07 October 1923; Montreal, Canada
12 March 2002; Canada
Jean-Paul Riopelle was a painter and sculptor from Quebec, Canada.
Born in Montreal, he studied under Paul-Émile Borduas in the 1940s and was a member of Les Automatistes movement. He was one of the signers of the Refus global manifesto. In 1949 he moved to Paris and continued his career as an artist, where he commercialized on his image as a "wild Canadian". In 1959 he began a relationship with the American painter Joan Mitchell. Living together throughout the 1960s, they kept separate homes and studios near Giverny, where Monet had lived. They influenced one another greatly, as much intellectually as artistically, but their relationship was a stormy one, fueled by alcohol. The relationship ended in 1979. His 1992 painting Hommage à Rosa Luxemburg is Riopelle's tribute to Mitchell, who died that year, and is regarded as a high point of his later work.
Riopelle's style changed gradually from Surrealism to abstract expressionism/tachisme, in which he used myriad soft cubes of colour, applied as flat planes with a palette knife, on large canvases to create powerful atmospheres.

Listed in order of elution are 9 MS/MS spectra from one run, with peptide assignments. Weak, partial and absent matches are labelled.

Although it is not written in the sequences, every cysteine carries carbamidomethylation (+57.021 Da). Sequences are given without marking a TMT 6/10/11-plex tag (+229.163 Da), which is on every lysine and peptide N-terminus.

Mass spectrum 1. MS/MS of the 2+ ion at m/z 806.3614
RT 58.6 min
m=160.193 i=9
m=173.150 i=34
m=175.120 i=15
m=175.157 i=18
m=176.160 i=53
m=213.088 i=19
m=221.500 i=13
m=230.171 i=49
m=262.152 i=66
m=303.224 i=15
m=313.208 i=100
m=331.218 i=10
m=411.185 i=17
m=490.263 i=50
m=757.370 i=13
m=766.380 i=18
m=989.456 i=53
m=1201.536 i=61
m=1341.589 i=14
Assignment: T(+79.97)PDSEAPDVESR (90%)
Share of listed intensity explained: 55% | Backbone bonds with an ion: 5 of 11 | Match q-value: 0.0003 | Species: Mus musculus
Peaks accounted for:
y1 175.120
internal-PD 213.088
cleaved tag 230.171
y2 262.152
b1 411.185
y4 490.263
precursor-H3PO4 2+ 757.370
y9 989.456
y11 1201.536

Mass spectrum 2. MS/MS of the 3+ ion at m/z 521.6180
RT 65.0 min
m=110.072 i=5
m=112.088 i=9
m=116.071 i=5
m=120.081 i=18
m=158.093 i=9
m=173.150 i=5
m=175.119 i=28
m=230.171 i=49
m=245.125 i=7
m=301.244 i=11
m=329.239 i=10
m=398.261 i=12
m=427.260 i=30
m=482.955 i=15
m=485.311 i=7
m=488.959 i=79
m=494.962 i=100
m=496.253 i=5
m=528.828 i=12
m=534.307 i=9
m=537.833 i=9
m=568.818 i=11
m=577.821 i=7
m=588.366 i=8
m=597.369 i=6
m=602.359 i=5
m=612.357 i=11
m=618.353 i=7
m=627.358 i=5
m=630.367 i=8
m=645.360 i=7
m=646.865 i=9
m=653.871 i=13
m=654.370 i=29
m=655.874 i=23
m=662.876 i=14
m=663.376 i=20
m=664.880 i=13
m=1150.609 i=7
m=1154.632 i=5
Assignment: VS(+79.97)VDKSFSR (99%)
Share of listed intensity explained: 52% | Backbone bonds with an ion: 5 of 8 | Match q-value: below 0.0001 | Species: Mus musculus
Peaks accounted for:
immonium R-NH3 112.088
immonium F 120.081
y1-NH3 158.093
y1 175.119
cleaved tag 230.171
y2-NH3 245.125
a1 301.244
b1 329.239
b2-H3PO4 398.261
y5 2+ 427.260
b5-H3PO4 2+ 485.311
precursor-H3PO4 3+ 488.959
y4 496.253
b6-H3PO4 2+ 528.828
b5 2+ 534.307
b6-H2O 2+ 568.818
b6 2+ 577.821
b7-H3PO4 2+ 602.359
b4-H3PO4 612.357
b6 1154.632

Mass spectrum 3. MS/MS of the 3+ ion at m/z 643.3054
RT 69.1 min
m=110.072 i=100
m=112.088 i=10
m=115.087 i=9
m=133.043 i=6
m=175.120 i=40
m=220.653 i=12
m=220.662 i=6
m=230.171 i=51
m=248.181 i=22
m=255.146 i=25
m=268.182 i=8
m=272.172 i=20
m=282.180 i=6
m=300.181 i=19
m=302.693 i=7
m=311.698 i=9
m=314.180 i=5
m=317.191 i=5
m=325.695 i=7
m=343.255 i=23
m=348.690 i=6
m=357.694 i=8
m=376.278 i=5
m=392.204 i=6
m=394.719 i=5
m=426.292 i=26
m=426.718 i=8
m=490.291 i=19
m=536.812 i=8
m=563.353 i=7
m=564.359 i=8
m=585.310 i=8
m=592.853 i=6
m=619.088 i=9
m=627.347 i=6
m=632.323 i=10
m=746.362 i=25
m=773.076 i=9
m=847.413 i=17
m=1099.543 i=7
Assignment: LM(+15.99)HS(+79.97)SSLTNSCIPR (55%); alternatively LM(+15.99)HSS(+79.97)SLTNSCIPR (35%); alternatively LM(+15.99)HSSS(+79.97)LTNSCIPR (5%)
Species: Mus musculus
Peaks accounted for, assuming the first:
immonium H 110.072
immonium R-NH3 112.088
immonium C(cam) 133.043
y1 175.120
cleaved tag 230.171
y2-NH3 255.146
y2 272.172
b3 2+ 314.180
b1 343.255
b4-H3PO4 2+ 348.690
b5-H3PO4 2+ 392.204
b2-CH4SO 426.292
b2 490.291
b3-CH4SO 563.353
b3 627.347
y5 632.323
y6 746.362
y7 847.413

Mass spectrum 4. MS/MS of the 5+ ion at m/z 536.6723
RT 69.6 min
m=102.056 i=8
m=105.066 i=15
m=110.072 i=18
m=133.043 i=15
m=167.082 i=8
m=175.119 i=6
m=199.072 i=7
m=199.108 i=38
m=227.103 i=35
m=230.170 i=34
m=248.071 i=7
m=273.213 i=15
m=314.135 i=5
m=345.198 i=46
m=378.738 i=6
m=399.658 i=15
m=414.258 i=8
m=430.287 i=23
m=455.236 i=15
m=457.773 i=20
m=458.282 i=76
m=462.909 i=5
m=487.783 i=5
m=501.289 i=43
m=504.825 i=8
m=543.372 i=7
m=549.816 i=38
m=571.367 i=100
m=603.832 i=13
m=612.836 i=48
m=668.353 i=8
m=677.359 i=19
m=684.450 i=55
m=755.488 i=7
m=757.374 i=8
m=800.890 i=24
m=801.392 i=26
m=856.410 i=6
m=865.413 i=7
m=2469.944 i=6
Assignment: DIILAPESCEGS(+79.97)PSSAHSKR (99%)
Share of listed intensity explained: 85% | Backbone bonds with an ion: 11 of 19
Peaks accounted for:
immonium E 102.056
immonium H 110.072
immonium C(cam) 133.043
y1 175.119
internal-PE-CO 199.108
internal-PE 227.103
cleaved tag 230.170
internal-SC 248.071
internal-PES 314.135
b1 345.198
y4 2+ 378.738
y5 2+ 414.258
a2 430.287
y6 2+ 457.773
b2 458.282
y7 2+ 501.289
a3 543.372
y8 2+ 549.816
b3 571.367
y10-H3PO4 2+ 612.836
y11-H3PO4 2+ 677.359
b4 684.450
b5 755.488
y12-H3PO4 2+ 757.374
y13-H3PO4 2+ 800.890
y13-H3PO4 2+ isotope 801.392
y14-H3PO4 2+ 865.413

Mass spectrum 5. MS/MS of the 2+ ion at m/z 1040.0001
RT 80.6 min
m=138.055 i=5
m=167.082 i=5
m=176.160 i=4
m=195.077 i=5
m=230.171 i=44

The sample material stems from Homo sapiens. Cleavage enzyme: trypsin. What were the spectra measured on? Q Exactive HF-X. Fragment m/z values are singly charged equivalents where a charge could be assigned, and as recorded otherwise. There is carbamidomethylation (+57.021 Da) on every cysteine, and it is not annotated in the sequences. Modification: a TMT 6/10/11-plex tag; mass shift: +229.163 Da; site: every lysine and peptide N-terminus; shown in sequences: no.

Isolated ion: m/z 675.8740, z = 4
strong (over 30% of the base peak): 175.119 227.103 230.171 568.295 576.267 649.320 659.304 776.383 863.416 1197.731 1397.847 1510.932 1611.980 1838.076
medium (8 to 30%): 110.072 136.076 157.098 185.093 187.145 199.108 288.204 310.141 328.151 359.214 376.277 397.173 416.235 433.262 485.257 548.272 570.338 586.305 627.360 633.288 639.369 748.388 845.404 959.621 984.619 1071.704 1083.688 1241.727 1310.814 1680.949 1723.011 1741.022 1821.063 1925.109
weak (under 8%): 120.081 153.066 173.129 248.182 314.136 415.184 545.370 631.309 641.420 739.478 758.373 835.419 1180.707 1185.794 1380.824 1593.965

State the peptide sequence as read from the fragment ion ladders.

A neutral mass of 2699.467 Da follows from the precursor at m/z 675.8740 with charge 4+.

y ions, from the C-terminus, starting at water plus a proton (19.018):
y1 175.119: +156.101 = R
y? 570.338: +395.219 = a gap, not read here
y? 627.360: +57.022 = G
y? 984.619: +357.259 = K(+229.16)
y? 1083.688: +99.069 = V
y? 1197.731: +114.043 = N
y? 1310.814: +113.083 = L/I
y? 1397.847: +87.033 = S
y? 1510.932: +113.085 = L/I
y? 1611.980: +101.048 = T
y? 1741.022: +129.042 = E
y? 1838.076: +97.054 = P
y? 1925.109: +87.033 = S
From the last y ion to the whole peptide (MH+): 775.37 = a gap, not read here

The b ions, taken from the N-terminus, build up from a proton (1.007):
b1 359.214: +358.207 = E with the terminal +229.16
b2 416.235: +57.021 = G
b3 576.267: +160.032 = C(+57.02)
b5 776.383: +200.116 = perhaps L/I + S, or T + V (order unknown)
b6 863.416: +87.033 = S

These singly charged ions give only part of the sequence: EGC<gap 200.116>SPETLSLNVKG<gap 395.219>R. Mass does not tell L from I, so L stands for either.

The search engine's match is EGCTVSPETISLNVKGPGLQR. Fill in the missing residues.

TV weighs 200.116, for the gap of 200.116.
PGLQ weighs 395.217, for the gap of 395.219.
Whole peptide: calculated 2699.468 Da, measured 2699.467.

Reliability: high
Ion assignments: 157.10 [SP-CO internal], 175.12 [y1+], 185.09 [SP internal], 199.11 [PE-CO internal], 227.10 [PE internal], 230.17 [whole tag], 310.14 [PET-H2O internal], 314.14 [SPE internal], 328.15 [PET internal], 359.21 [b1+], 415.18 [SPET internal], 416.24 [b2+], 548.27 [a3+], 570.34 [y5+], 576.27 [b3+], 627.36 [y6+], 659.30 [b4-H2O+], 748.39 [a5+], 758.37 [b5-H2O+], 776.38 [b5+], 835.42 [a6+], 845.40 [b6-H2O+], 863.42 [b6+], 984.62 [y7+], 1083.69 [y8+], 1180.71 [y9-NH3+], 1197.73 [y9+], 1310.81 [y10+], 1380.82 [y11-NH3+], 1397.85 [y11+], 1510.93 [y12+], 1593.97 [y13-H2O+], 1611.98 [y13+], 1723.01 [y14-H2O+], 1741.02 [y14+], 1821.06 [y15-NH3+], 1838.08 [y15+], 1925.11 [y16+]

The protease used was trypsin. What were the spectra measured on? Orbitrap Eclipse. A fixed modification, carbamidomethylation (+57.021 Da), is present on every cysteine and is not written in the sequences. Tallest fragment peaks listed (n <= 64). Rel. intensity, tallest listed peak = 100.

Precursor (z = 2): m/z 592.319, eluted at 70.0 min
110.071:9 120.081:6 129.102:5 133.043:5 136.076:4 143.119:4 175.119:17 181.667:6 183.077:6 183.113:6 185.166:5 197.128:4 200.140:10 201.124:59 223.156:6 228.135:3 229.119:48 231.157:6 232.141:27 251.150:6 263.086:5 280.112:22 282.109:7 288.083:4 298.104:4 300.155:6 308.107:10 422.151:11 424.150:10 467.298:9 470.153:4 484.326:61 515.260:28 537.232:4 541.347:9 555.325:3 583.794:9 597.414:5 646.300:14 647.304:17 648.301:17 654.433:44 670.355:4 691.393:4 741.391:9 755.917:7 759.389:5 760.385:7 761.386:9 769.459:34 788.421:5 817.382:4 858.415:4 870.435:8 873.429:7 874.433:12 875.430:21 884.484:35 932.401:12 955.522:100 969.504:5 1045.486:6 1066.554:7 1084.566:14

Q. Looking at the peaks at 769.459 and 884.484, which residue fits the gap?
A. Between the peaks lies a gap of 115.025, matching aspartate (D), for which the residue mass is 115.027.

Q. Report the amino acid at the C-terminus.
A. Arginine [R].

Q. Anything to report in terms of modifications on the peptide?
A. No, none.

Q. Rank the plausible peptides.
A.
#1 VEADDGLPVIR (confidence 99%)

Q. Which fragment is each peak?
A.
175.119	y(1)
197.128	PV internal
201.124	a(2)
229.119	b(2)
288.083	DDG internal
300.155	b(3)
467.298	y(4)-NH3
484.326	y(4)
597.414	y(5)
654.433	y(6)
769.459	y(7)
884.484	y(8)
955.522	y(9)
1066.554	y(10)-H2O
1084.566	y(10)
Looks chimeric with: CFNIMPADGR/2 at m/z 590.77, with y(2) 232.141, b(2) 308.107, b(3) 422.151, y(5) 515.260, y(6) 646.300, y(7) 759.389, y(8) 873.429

In 1969 he was made a Companion of the Order of Canada, and began to spend more time in Canada. He was specially recognized by UNESCO for his work. One of his largest compositions was originally intended for the Toronto airport, but is now in the Opéra Bastille in Paris. In 1988 he was made an Officer of the National Order of Quebec and was promoted to Grand Officer in 1994. In 2000 Riopelle was inducted into Canada's Walk of Fame.
In June, 2006 the Montreal Museum of Fine Arts organized a retrospective exhibition which was presented at the State Hermitage Museum in Saint Petersburg, Russia and the Musee Cantini in Marseilles, France. The Montreal Museum of Fine Arts has a number of his works, spanning his entire career, in their permanent collection.